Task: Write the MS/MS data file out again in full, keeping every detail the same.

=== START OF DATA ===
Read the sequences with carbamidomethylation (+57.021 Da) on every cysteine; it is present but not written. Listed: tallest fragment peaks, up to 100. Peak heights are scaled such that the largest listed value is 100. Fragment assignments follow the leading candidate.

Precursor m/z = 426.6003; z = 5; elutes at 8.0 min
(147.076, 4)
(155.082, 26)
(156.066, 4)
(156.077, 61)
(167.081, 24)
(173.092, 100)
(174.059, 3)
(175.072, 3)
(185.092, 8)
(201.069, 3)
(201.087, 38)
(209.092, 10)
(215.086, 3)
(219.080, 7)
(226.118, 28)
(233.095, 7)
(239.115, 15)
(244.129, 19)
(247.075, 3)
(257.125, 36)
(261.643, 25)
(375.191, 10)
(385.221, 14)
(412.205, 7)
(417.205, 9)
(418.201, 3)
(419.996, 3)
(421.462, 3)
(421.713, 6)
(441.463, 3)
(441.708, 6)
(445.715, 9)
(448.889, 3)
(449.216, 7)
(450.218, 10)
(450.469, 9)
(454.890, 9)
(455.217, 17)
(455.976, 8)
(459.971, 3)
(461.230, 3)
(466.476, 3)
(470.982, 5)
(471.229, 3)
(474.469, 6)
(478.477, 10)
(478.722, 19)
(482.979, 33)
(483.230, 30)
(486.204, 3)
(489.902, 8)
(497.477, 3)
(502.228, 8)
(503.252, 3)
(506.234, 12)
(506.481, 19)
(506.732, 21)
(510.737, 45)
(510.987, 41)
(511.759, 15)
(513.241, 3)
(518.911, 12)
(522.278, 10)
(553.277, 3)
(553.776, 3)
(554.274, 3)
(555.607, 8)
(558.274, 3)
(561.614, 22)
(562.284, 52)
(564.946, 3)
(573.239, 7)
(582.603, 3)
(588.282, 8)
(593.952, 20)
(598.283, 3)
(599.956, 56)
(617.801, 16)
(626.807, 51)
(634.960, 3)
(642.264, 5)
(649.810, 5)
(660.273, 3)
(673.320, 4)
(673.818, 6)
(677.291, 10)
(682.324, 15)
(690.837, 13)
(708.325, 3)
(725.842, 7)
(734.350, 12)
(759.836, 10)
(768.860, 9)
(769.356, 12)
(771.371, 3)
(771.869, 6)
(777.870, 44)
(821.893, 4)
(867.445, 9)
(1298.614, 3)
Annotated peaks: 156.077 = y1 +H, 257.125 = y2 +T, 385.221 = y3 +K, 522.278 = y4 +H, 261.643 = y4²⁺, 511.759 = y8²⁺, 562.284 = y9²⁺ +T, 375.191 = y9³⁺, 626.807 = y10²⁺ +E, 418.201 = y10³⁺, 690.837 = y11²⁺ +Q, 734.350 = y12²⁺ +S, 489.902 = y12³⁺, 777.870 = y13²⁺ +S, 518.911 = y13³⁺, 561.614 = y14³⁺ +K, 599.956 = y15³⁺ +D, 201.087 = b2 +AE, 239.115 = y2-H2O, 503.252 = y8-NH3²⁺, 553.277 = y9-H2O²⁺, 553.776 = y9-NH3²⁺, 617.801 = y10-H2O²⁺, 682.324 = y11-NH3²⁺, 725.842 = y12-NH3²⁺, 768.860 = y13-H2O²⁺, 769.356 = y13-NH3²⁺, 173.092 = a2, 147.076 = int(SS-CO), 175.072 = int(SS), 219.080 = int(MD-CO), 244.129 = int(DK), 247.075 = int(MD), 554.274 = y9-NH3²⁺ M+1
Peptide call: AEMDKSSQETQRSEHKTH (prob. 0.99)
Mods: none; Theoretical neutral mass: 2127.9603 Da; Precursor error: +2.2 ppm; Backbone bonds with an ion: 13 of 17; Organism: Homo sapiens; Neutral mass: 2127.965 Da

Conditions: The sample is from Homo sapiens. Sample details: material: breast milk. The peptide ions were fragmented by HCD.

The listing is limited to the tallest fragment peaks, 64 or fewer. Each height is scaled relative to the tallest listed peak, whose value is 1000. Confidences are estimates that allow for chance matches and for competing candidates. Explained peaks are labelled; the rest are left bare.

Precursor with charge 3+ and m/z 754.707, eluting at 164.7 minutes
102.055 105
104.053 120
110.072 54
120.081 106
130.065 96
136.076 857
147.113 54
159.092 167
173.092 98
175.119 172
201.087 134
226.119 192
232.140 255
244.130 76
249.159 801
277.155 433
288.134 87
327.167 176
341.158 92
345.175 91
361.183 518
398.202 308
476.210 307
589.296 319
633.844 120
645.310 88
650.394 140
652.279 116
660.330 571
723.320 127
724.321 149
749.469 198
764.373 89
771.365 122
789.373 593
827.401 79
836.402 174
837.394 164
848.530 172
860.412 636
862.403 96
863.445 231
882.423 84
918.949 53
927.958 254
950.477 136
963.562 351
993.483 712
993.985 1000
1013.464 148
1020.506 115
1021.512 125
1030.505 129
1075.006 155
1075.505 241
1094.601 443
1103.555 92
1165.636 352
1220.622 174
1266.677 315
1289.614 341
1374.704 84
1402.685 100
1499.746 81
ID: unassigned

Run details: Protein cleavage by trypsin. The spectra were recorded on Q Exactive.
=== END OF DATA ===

Read the sequences with carbamidomethylation (+57.021 Da) on every cysteine; it is present but not written. Listed: tallest fragment peaks, up to 100. Peak heights are scaled such that the largest listed value is 100. Fragment assignments follow the leading candidate.

Precursor m/z = 426.6003; z = 5; elutes at 8.0 min
(147.076, 4)
(155.082, 26)
(156.066, 4)
(156.077, 61)
(167.081, 24)
(173.092, 100)
(174.059, 3)
(175.072, 3)
(185.092, 8)
(201.069, 3)
(201.087, 38)
(209.092, 10)
(215.086, 3)
(219.080, 7)
(226.118, 28)
(233.095, 7)
(239.115, 15)
(244.129, 19)
(247.075, 3)
(257.125, 36)
(261.643, 25)
(375.191, 10)
(385.221, 14)
(412.205, 7)
(417.205, 9)
(418.201, 3)
(419.996, 3)
(421.462, 3)
(421.713, 6)
(441.463, 3)
(441.708, 6)
(445.715, 9)
(448.889, 3)
(449.216, 7)
(450.218, 10)
(450.469, 9)
(454.890, 9)
(455.217, 17)
(455.976, 8)
(459.971, 3)
(461.230, 3)
(466.476, 3)
(470.982, 5)
(471.229, 3)
(474.469, 6)
(478.477, 10)
(478.722, 19)
(482.979, 33)
(483.230, 30)
(486.204, 3)
(489.902, 8)
(497.477, 3)
(502.228, 8)
(503.252, 3)
(506.234, 12)
(506.481, 19)
(506.732, 21)
(510.737, 45)
(510.987, 41)
(511.759, 15)
(513.241, 3)
(518.911, 12)
(522.278, 10)
(553.277, 3)
(553.776, 3)
(554.274, 3)
(555.607, 8)
(558.274, 3)
(561.614, 22)
(562.284, 52)
(564.946, 3)
(573.239, 7)
(582.603, 3)
(588.282, 8)
(593.952, 20)
(598.283, 3)
(599.956, 56)
(617.801, 16)
(626.807, 51)
(634.960, 3)
(642.264, 5)
(649.810, 5)
(660.273, 3)
(673.320, 4)
(673.818, 6)
(677.291, 10)
(682.324, 15)
(690.837, 13)
(708.325, 3)
(725.842, 7)
(734.350, 12)
(759.836, 10)
(768.860, 9)
(769.356, 12)
(771.371, 3)
(771.869, 6)
(777.870, 44)
(821.893, 4)
(867.445, 9)
(1298.614, 3)
Annotated peaks: 156.077 = y1 +H, 257.125 = y2 +T, 385.221 = y3 +K, 522.278 = y4 +H, 261.643 = y4²⁺, 511.759 = y8²⁺, 562.284 = y9²⁺ +T, 375.191 = y9³⁺, 626.807 = y10²⁺ +E, 418.201 = y10³⁺, 690.837 = y11²⁺ +Q, 734.350 = y12²⁺ +S, 489.902 = y12³⁺, 777.870 = y13²⁺ +S, 518.911 = y13³⁺, 561.614 = y14³⁺ +K, 599.956 = y15³⁺ +D, 201.087 = b2 +AE, 239.115 = y2-H2O, 503.252 = y8-NH3²⁺, 553.277 = y9-H2O²⁺, 553.776 = y9-NH3²⁺, 617.801 = y10-H2O²⁺, 682.324 = y11-NH3²⁺, 725.842 = y12-NH3²⁺, 768.860 = y13-H2O²⁺, 769.356 = y13-NH3²⁺, 173.092 = a2, 147.076 = int(SS-CO), 175.072 = int(SS), 219.080 = int(MD-CO), 244.129 = int(DK), 247.075 = int(MD), 554.274 = y9-NH3²⁺ M+1
Peptide call: AEMDKSSQETQRSEHKTH (prob. 0.99)
Mods: none; Theoretical neutral mass: 2127.9603 Da; Precursor error: +2.2 ppm; Backbone bonds with an ion: 13 of 17; Organism: Homo sapiens; Neutral mass: 2127.965 Da

Conditions: The sample is from Homo sapiens. Sample details: material: breast milk. The peptide ions were fragmented by HCD.

The listing is limited to the tallest fragment peaks, 64 or fewer. Each height is scaled relative to the tallest listed peak, whose value is 1000. Confidences are estimates that allow for chance matches and for competing candidates. Explained peaks are labelled; the rest are left bare.

Precursor with charge 3+ and m/z 754.707, eluting at 164.7 minutes
102.055 105
104.053 120
110.072 54
120.081 106
130.065 96
136.076 857
147.113 54
159.092 167
173.092 98
175.119 172
201.087 134
226.119 192
232.140 255
244.130 76
249.159 801
277.155 433
288.134 87
327.167 176
341.158 92
345.175 91
361.183 518
398.202 308
476.210 307
589.296 319
633.844 120
645.310 88
650.394 140
652.279 116
660.330 571
723.320 127
724.321 149
749.469 198
764.373 89
771.365 122
789.373 593
827.401 79
836.402 174
837.394 164
848.530 172
860.412 636
862.403 96
863.445 231
882.423 84
918.949 53
927.958 254
950.477 136
963.562 351
993.483 712
993.985 1000
1013.464 148
1020.506 115
1021.512 125
1030.505 129
1075.006 155
1075.505 241
1094.601 443
1103.555 92
1165.636 352
1220.622 174
1266.677 315
1289.614 341
1374.704 84
1402.685 100
1499.746 81
ID: unassigned

Run details: Protein cleavage by trypsin. The spectra were recorded on Q Exactive.